Get a haircut. I didn't get a haircut for almost two years—much to my hairstylist's dismay. I just didn't believe that you had to cut off your hair in order to grow it. I know; it's a tale as old as time. To make a long story short, my frail ends broke off in massive chunks and I was left with uneven, short layers that were never meant to be there in the first place. I talked to Halli Bivona of the John Barrett Salon about a long-term plan to achieve eventual hair nirvana. The first step? Cut it, even it out, and deal with the consequences. It turns out, though, that I was happy with the results. I had forgotten what it was like to have a shape to my cut with ends that were fresh and healthy. My hair started looking better than ever. Since then, I've vowed to apply coconut oil before each shower, mask once a week, and stop heat-styling for good. Or, at least, until my hair grows back stronger than ever.
Take a lunch break. Eat at your desk, and use the hour to do something for you. Go for a walk, sit in the park, get some errands done, take a class. The ability to check things off your to-do list (even if it's just take a few deep breaths in the fresh air) will help with the stress of your daily grind.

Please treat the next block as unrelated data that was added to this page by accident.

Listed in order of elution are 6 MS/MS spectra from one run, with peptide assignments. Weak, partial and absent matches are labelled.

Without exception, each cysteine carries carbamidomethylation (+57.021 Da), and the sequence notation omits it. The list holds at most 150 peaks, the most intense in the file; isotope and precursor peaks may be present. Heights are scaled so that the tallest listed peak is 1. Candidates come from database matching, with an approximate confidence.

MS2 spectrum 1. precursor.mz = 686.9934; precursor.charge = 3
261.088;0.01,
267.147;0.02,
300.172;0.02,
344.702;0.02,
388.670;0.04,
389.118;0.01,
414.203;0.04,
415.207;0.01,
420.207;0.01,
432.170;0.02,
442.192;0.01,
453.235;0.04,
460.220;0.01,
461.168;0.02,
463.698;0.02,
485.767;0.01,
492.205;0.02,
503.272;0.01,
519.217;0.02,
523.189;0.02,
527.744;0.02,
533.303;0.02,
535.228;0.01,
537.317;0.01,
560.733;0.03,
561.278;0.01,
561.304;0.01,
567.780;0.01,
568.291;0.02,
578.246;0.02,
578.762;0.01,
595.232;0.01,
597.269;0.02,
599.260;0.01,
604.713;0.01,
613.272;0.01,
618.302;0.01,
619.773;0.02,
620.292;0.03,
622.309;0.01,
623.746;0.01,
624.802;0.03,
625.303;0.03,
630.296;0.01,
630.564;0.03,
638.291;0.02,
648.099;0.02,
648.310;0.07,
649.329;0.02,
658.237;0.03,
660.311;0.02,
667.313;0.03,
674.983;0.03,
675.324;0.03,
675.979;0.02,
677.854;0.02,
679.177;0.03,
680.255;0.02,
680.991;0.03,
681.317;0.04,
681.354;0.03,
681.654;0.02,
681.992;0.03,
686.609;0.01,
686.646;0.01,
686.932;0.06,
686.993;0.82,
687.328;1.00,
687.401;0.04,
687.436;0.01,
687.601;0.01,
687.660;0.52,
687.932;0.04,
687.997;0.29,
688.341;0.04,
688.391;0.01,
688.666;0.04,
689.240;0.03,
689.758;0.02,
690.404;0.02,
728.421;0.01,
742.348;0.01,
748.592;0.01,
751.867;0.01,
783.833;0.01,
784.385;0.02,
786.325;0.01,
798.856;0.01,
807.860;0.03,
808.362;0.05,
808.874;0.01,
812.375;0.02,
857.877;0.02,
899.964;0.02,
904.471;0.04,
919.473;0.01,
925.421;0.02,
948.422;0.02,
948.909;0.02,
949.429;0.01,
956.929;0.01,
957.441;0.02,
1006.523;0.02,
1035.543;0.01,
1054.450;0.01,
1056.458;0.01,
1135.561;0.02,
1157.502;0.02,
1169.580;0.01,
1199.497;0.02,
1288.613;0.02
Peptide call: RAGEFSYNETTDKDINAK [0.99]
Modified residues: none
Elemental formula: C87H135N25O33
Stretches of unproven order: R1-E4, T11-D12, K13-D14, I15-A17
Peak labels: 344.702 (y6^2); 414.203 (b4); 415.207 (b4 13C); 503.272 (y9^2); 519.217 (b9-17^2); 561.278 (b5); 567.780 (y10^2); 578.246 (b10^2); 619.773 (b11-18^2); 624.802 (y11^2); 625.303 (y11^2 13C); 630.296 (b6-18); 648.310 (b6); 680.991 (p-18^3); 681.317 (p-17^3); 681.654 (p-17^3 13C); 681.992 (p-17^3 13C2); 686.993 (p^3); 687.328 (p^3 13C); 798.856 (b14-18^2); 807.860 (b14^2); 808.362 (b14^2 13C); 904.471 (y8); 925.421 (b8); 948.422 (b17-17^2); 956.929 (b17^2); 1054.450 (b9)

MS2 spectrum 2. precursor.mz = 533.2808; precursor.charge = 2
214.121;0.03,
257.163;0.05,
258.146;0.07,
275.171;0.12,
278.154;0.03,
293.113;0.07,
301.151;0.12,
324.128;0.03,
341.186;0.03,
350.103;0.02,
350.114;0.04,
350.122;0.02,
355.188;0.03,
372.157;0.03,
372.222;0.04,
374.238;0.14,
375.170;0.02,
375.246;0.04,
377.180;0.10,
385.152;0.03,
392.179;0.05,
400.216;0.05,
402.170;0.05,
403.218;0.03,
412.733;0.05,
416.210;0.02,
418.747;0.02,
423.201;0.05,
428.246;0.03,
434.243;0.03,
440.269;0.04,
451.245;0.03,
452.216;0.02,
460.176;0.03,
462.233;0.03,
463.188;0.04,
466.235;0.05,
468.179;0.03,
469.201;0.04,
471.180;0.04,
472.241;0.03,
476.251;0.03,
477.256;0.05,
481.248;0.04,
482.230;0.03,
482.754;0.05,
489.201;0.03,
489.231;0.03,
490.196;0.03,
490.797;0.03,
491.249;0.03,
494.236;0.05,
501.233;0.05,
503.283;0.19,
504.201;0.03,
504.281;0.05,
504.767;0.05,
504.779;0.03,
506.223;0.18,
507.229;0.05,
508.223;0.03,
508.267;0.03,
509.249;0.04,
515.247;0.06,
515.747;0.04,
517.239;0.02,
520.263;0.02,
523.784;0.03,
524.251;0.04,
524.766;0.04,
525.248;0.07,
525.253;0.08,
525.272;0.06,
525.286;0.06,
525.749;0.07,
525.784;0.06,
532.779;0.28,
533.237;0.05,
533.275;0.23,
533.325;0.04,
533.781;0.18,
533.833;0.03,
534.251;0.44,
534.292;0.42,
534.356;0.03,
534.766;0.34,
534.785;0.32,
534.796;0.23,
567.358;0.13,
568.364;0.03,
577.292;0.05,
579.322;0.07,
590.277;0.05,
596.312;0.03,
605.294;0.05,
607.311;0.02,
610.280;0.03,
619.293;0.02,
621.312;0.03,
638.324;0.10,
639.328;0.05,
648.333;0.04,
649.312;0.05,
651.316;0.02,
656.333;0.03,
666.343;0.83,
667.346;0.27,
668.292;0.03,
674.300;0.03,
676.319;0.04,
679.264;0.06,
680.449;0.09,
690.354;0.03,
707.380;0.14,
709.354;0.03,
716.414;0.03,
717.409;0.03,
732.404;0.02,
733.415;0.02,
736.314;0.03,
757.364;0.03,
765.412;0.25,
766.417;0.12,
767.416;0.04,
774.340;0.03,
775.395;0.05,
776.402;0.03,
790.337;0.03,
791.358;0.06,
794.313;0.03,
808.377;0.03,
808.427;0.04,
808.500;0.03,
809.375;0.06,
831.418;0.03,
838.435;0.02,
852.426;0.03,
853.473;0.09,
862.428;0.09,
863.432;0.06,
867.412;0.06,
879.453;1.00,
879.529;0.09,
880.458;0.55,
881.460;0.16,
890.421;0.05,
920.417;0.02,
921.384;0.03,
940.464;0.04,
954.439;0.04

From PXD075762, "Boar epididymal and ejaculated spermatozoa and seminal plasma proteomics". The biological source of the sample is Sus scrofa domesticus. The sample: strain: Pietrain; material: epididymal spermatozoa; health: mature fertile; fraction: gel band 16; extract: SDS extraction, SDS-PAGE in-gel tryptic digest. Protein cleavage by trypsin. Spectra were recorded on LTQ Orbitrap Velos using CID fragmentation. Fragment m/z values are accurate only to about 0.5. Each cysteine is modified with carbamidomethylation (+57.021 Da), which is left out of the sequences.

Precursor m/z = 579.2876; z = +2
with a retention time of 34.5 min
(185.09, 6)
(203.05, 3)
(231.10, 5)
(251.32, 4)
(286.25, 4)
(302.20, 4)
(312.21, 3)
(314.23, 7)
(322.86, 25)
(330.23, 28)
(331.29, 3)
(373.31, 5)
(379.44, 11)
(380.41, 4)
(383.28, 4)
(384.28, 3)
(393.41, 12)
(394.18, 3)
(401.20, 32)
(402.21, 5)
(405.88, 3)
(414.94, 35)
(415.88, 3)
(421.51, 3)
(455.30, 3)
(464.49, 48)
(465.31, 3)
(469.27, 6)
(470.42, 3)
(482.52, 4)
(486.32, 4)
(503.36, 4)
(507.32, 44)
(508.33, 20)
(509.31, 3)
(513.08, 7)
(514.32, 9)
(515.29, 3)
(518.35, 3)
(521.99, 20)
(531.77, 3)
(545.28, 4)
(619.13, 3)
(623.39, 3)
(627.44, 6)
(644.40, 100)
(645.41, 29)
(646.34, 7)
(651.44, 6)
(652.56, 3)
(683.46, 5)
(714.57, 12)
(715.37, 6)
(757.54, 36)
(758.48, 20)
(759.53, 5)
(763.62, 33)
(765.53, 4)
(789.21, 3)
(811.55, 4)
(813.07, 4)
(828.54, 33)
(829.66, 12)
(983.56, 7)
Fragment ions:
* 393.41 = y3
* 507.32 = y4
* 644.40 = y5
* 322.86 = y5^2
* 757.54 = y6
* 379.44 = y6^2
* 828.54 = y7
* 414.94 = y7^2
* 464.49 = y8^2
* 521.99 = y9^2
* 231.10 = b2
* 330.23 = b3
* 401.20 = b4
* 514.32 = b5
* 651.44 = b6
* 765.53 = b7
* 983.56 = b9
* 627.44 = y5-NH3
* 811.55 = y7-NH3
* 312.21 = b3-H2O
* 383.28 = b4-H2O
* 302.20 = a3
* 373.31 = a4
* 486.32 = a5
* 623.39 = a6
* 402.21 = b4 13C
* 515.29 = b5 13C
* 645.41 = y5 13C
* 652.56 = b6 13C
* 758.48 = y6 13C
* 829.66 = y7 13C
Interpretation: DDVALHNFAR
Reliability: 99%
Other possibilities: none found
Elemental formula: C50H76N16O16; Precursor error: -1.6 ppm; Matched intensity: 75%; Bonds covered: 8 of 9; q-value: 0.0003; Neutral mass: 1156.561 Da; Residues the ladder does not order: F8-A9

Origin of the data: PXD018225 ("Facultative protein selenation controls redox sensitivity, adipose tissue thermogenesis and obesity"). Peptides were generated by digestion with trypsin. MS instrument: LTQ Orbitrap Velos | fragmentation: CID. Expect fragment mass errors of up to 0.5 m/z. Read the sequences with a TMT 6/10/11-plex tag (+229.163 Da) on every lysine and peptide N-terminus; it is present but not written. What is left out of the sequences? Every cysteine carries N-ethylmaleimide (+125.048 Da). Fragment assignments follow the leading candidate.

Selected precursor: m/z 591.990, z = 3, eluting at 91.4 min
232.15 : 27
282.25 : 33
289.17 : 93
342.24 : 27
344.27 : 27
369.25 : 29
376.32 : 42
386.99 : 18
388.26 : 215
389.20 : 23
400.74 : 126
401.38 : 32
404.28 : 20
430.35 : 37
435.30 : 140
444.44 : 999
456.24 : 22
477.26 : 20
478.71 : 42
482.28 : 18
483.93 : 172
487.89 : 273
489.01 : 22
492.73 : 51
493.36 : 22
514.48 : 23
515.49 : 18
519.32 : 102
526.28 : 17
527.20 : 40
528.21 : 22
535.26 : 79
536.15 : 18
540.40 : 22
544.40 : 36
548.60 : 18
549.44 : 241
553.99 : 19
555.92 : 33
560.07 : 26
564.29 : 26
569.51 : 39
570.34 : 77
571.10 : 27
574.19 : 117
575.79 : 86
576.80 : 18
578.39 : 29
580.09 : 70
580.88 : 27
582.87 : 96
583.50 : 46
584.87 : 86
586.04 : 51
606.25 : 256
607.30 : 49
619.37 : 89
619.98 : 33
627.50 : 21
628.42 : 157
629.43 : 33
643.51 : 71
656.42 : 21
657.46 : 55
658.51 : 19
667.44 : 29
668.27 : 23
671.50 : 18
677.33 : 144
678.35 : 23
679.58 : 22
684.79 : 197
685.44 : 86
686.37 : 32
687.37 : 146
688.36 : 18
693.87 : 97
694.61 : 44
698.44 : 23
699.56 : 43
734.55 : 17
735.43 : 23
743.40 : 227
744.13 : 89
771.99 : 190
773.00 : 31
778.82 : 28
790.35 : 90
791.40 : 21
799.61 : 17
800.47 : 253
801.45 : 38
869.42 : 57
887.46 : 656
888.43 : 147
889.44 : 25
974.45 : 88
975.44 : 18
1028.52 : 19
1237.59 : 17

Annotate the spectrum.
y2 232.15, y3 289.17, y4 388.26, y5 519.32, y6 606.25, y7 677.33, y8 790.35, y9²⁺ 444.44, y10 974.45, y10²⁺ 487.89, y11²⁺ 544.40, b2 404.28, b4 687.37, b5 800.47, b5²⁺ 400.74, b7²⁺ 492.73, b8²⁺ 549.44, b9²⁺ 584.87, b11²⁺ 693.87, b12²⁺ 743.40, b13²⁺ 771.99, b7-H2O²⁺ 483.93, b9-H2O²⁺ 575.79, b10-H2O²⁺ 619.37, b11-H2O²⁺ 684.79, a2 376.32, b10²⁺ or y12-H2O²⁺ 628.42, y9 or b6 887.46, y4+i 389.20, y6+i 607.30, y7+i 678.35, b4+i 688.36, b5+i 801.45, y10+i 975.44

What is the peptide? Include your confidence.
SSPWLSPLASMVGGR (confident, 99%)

Learn to apply your favorite makeup—properly. No more rogue liquid liner and brown smudges from a contour experiment gone wrong. If no-makeup makeup is your thing, invest in a great tinted moisturizer and have an expert show you how to put it on flawlessly. Love a matte lip? Practice applying it until you can do it in your sleep. There's nothing more stressful than rushing through a makeup routine before a big meeting or interview. Learn what looks great on you, and then practice until you feel totally comfortable with it. This will make your morning routine so much easier.
Keep a cooling eye mask in the fridge. The best way to feel like an adult who's got her life together? De-puff, soothe, and smooth your eyes over a nice cup of coffee. There is nothing better than the cool, firming sensation of eye gels over breakfast. It'll make it easier to get up and seize the day—promise.